Here’s what I think. My job as a follower of Christ, as a disciple of Jesus, is to help bring about the Kingdom of God. I’m going to try my hardest to do that every minute of every day. I’m going to find a community that will try and do that with me. And I’m going to genuinely love (no matter how hard it is) the people I come in contact with.

I think that’s the Law and the Prophets. I think that’s the message Jesus came to bring. And the grace that we receive through his death and resurrection both empowers us and makes us responsible for that mission.

So, how off base am I? What holes do you see? What resonates with you? Looking forward to the dialogue

5 comments:

Ben said...

...and we always seem to go down these trails that ultimately come back around toward helping us better understand the complexity and simplicity of the "greatest command" - love.

That's what I heard you just describe.

Phil said...

Right.

And the thing is, good theology is ok. But we can't put too much importance on what we believe. Demons have great belief. The demons have a great Christology. It's their practice that fails.

All of our beliefs can be perfect, but if we don't act on them with love, we're just the clanging cymbals that Paul talks about.

Keith Brenton said...

If I were a soldier or civilian worker or journalist in Iraq, and a platoon leader jumped on an exploding IED and died to save my life, would I be able to return to the States and keep quiet about it - never mention it to anyone? Just be thankful that he/she did it and confident that I am alive by that sacrifice? Could I keep that a secret forever?

Or would it bust out of me to everyone I could bear to tell it to - widow/widower, kids, parents, senior officers, other soldiers, senators who could arrange for medals and commendations, complete strangers, anti-war protestors?

You know I'm not a big fan of the war in Iraq - and you know that's not my point - but wouldn't life be a lot more precious, and that story impossible to keep to myself?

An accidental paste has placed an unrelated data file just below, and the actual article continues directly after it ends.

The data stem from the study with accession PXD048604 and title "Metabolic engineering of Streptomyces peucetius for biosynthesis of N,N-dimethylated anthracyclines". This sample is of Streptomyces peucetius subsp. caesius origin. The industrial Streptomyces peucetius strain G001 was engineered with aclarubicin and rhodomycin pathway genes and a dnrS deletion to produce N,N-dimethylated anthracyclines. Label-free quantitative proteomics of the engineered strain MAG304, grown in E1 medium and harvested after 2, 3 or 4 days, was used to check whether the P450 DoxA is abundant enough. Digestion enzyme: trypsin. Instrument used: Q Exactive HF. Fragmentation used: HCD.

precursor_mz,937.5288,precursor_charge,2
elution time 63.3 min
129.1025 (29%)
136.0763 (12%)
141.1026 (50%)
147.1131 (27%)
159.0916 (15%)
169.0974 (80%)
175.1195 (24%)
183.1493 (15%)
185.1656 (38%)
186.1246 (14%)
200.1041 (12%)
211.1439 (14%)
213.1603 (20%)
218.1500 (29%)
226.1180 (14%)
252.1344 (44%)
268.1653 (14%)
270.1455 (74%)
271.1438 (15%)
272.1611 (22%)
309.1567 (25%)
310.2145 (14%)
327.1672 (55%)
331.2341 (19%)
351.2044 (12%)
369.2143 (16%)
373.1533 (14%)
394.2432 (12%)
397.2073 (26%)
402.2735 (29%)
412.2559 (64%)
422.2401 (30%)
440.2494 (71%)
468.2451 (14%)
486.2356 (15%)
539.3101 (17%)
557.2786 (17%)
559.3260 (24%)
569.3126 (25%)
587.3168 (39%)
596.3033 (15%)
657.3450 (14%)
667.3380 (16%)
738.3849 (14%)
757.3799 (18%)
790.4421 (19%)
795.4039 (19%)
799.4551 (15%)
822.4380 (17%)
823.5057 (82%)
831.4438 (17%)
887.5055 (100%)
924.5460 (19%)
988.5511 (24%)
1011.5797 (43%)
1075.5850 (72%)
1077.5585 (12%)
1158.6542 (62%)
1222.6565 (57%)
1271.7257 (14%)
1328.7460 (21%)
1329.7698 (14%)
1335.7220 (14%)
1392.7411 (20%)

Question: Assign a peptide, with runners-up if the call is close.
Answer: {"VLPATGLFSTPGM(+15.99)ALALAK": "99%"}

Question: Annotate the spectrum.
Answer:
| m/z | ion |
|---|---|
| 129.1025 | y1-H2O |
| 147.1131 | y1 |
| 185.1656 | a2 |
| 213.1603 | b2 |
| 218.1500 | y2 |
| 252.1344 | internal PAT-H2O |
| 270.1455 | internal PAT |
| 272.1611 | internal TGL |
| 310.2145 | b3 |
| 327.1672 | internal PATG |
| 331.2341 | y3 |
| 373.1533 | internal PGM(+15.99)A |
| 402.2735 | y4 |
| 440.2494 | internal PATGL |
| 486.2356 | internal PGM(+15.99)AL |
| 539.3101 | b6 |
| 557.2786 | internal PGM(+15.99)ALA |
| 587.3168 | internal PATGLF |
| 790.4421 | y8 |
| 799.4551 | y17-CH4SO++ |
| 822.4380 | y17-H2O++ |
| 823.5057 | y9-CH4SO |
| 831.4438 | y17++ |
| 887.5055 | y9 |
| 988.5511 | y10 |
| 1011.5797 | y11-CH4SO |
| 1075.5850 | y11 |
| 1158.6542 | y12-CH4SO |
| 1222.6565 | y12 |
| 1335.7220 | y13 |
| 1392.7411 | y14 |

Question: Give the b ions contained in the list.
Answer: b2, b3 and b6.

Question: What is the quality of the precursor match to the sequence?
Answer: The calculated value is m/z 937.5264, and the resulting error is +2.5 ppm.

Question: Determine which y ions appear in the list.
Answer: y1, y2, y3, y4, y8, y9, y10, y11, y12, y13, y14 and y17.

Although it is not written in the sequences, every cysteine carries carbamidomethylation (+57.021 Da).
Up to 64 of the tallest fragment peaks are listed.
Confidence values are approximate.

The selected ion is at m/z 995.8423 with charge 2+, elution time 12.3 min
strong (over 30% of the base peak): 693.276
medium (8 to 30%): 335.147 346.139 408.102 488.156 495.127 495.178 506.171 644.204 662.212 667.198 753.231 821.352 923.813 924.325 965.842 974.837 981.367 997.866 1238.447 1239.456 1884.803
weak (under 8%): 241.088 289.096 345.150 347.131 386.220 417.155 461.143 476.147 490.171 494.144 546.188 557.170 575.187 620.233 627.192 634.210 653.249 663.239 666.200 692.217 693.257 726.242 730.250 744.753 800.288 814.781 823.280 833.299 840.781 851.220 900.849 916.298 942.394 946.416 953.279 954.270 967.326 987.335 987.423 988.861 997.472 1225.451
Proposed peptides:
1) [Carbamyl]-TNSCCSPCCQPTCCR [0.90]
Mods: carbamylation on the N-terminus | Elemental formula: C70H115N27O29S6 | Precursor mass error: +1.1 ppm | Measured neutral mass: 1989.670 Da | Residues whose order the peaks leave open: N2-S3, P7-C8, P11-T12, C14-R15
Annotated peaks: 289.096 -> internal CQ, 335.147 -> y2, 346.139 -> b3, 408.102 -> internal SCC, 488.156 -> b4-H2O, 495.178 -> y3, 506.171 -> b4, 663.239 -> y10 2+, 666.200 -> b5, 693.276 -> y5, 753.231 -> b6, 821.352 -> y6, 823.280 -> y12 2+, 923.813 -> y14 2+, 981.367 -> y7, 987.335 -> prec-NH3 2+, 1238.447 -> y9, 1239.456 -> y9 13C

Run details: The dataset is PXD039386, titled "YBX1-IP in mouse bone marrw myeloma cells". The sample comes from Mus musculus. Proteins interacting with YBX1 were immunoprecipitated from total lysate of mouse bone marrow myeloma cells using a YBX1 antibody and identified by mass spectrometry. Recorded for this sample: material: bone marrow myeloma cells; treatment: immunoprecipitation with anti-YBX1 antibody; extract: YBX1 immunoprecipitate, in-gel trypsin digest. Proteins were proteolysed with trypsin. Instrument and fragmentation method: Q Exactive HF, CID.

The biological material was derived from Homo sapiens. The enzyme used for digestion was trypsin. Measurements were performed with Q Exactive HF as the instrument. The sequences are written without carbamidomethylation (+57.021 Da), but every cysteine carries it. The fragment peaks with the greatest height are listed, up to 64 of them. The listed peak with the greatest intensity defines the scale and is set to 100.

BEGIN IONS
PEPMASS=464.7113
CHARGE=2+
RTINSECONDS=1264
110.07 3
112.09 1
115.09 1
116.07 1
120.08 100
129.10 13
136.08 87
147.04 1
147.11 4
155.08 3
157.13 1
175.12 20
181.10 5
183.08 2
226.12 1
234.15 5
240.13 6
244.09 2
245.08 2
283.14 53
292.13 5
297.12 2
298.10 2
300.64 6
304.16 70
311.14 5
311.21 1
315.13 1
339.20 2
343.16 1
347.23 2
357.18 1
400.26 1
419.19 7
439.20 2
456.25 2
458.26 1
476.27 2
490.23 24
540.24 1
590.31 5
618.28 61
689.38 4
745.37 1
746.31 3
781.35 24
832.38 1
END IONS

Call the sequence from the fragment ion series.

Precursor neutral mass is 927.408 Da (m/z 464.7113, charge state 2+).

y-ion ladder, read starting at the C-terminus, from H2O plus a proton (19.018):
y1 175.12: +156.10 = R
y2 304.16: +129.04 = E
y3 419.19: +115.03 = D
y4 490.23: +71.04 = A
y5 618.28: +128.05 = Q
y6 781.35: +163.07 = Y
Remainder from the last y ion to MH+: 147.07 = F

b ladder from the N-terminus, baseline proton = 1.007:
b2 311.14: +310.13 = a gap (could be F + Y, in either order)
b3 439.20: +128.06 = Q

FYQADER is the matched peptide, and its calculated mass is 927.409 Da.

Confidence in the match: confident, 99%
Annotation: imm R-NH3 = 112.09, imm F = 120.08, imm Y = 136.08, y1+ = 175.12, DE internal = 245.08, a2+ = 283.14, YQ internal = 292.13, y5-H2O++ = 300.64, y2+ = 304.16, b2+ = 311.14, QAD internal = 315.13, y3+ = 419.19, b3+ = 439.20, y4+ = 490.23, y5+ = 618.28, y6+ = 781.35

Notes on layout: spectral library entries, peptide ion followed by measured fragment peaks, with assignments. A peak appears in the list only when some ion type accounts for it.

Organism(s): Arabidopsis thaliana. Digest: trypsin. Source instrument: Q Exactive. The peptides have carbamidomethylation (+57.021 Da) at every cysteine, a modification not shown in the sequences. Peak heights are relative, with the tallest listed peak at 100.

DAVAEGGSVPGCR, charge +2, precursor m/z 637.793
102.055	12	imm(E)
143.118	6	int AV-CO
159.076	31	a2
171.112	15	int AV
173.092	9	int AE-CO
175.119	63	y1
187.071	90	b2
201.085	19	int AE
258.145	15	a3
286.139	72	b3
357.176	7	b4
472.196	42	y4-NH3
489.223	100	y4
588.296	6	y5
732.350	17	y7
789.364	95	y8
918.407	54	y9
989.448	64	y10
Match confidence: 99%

How would others judge me if I did that?

Brian said...

Phil, I like the balance you've got. Too much grace makes lasy Christians who don't have to do anything because "grace covers all", and too little grace makes makes most of the religions of the world where salvation is purely by the works that are achieved.

Justin said...

First, I don't think our job is to "bring about" the Kingdom, but live as though the Kingdom has all ready come in full, and that Jesus is our King all ready.

And the second point is that I think often we are still too blinded by our old understanding of salvation. When we stop thinking heaven and afterlife, and start thinking about salvation in the present... I've been saved from a meaningless life that leads to death, a life of selfishness, a life that is not to the full... then the debate stops being about what is necessary for salvation... its not an in out thing. When you repent, meaning, when you radically realign your life to live according to the way Jesus taught, when you trust in God's way for you rather than the world's, that is what salvation is. And we can live that way because we no longer fear death because we (supposedly) believe in the resurrection of the dead.